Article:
I received this book for free from Publisher in exchange for an honest review. This does not affect my opinion of the book or the content of my review.The Nameless City by Faith Erin Hicks
Series: The Nameless City #1
Published by Macmillan on April 5th 2016
Genres: Young Adult, Action & Adventure, General, Comics & Graphic Novels, Fantasy & Magic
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Every nation that invades the City gives it a new name. But before long, new invaders arrive and the City changes hands once again. The natives don't let themselves get caught up in the unending wars. To them, their home is the Nameless City, and those who try to name it are forever outsiders.
Kaidu is one such outsider. He's a Dao born and bred--a member of the latest occupying nation. Rat is a native of the Nameless City. At first, she hates Kai for everything he stands for, but his love of his new home may be the one thing that can bring these two unlikely friends together. Let's hope so, because the fate of the Nameless City rests in their hands.
Why Did I Read The Nameless City by Faith Erin Hicks?
Faith Erin Hicks is an author and artist that I am pretty loyal to. I’ve read and reviewed both Friends With Boys and Nothing Can Possibly Go Wrong and LOVED both. Thus, when I got the chance to read and review The Nameless City, I immediately jumped on it. First off, it is a graphic novel and as a blanket rule, I love graphic novels. I also love graphic novels that are by or illustrated by Faith Erin Hicks. Second, The Nameless City is a novel that has an alternate world and is a fantasy. I love both of those things. Also? I love love love that The Nameless City has been inspired a little bit by Tamora Pierce, among other authors. Seriously, all of those elements combined mean that I am entirely unable to resist this book.
What’s The Nameless City About?
The Nameless City by Faith Erin Hicks is about this boy named Kaidu who goes to Dendao to train to become a warrior, and also to meet his father, Andren whom he’s never met before. Kaidu does not exactly succeed in training, he is more bookish than he is a fighter. However, after a chance meeting with a local girl named Rat, he begins a new friendship and to hone his running skills. The city, however, has some issues. Given that it has changed hands and so many names over the years, it turns out that those who rule the city and name it usually end up losing the city to some other force. So, right now the Dao rule the city. Those who are native or have been born simply call it The Nameless City and they call themselves the Named. There’s a really interesting dynamic at work in this book and an opening for more books — in fact, the next in the series will be called The Nameless City: The Stone Heart and already, I cannot wait.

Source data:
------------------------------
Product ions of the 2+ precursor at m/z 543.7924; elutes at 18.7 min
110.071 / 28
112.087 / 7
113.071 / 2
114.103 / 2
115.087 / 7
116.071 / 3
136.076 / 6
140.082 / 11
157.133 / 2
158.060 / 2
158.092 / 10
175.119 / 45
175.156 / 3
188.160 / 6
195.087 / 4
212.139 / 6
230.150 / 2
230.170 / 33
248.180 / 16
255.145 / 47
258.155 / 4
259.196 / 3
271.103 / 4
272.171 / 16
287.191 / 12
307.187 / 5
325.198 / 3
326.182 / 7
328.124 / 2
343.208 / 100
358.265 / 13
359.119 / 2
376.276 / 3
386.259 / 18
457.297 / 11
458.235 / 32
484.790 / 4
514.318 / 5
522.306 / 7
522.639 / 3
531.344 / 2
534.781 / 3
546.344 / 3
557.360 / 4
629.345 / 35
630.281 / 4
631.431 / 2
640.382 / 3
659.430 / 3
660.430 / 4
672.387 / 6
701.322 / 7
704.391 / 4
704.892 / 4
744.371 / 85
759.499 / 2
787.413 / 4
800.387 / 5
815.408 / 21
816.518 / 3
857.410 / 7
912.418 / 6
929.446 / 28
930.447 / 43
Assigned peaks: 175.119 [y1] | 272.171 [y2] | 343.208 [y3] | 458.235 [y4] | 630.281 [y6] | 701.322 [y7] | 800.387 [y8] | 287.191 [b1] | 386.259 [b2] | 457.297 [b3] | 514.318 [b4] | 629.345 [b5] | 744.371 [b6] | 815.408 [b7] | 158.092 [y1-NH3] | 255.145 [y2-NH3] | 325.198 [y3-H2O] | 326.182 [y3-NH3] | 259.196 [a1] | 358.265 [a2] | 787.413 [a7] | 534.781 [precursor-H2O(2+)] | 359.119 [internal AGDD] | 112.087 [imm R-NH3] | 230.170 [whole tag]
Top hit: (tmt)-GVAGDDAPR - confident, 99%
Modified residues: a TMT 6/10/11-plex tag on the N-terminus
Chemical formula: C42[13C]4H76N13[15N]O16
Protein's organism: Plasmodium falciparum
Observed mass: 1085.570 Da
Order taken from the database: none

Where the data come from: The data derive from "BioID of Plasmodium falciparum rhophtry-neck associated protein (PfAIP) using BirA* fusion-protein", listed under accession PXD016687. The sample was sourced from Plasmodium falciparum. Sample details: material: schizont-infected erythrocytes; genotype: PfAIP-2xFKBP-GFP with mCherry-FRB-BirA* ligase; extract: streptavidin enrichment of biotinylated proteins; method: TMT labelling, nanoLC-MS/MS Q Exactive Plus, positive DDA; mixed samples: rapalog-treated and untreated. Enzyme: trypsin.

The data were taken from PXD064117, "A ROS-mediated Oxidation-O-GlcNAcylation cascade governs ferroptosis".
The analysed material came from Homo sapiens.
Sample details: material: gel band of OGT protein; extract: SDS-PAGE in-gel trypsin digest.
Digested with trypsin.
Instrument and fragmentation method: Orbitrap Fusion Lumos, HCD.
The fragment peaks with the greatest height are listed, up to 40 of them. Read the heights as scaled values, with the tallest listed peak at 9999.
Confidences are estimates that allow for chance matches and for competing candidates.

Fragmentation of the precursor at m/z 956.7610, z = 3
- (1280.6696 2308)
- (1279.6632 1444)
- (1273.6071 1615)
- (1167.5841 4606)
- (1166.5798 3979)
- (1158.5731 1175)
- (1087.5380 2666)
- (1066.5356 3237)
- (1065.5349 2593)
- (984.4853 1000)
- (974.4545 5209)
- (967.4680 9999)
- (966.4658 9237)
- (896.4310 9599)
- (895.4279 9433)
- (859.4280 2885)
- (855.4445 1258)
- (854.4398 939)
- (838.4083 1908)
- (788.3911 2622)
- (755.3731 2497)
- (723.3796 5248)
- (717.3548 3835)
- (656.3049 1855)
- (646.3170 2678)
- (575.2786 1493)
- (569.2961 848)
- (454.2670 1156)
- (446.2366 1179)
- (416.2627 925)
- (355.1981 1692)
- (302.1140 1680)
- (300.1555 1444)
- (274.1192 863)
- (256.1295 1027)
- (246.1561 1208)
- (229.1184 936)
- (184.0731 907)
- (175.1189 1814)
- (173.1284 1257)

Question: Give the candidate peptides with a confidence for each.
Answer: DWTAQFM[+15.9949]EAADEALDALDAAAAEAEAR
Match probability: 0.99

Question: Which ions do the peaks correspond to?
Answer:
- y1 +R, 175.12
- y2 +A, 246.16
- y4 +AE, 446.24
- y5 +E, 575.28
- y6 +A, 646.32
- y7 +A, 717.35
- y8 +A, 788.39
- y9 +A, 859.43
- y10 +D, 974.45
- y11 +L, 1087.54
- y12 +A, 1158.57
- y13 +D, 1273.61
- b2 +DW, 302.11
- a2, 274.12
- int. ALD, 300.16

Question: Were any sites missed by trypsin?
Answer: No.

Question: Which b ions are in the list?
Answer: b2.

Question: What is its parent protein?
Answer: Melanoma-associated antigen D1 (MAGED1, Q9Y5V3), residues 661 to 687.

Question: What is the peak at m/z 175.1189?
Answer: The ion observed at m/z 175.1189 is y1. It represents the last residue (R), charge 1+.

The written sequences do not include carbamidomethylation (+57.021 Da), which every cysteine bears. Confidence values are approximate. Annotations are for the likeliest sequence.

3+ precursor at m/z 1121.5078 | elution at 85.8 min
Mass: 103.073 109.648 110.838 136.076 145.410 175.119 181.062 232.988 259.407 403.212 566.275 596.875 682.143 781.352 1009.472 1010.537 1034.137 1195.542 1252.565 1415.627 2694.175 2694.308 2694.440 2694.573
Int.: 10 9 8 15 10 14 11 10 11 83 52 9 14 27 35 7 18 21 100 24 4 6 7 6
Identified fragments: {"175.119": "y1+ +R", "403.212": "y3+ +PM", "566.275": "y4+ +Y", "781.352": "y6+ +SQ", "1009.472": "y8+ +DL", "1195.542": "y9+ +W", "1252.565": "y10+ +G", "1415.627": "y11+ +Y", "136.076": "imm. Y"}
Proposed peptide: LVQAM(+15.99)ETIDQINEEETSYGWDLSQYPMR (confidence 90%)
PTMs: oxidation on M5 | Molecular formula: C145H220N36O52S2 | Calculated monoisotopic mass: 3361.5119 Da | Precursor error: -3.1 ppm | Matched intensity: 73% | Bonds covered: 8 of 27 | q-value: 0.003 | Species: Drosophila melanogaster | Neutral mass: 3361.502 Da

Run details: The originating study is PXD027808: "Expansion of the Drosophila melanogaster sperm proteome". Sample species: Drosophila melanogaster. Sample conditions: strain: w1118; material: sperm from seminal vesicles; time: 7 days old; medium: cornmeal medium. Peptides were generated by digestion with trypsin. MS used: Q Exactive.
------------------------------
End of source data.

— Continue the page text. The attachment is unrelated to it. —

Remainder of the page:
How Is The Artwork?
The artwork in the The Nameless City is definitely characteristic of Faith Erin Hicks. If you’ve seen her work before, you will certainly be able to recognize it here.It is especially apparent in how she does facial expressions and imbues emotions with a stroke across a person’s cheeks and nose. I loved it. I thought that it was a little different than her other books because it is not taking place in modern, contemporary times. But, I liked that even though The Nameless City and her art was a bit different, there were still elements I recognized from her other works. I can’t comment on the coloring as my copy had color for the first few pages, but the rest were black and white. However, the final copy will be entirely in color.
What Did I Ultimately Think Of The Nameless City by Faith Erin Hicks?
I liked The Nameless City by Faith Erin Hicks. I liked the animosity between the Dao and the various other nationalities within Dendao. I liked the Cats In the Cradle sort of relationship between Kaidu and Andren. I loved how Rat and Kaidu eventually grew to trust each other. I do want more of Rat’s backstory. She’s quite the interesting character. I would absolutely recommend this book to fans of graphic novels that have decent world building and budding friendships.
Sum It Up With A GIF:
There’s a lot of jumping from rooftop to rooftop and running in The Nameless City by Faith Erin Hicks, much like in One Jump Ahead Of The Breadline or whatever the song from Aladdin is called.
Other reviews of The Nameless City by Faith Erin Hicks:
Innocence Walker – “But seriously, you need this book guys.”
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